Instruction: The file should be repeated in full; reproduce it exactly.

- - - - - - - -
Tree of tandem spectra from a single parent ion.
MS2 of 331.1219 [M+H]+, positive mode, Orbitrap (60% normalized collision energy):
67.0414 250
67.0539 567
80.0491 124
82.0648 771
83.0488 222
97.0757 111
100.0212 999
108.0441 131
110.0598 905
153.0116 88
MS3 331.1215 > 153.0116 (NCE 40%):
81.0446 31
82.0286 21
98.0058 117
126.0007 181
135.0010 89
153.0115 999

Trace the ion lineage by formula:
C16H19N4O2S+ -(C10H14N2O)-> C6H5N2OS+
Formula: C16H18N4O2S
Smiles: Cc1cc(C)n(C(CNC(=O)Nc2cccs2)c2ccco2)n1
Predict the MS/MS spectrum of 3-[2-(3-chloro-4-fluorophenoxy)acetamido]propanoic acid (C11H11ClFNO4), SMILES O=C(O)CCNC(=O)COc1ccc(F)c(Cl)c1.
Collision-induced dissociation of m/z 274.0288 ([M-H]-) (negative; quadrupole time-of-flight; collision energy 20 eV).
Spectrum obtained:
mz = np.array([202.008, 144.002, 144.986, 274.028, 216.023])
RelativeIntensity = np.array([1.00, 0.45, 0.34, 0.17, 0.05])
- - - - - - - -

Tree of tandem spectra from a single parent ion.
MS2 of 331.1219 [M+H]+, positive mode, Orbitrap (60% normalized collision energy):
67.0414 250
67.0539 567
80.0491 124
82.0648 771
83.0488 222
97.0757 111
100.0212 999
108.0441 131
110.0598 905
153.0116 88
MS3 331.1215 > 153.0116 (NCE 40%):
81.0446 31
82.0286 21
98.0058 117
126.0007 181
135.0010 89
153.0115 999

Trace the ion lineage by formula:
C16H19N4O2S+ -(C10H14N2O)-> C6H5N2OS+
Formula: C16H18N4O2S
Smiles: Cc1cc(C)n(C(CNC(=O)Nc2cccs2)c2ccco2)n1
Predict the MS/MS spectrum of 3-[2-(3-chloro-4-fluorophenoxy)acetamido]propanoic acid (C11H11ClFNO4), SMILES O=C(O)CCNC(=O)COc1ccc(F)c(Cl)c1.
Collision-induced dissociation of m/z 274.0288 ([M-H]-) (negative; quadrupole time-of-flight; collision energy 20 eV).
Spectrum obtained:
mz = np.array([202.008, 144.002, 144.986, 274.028, 216.023])
RelativeIntensity = np.array([1.00, 0.45, 0.34, 0.17, 0.05])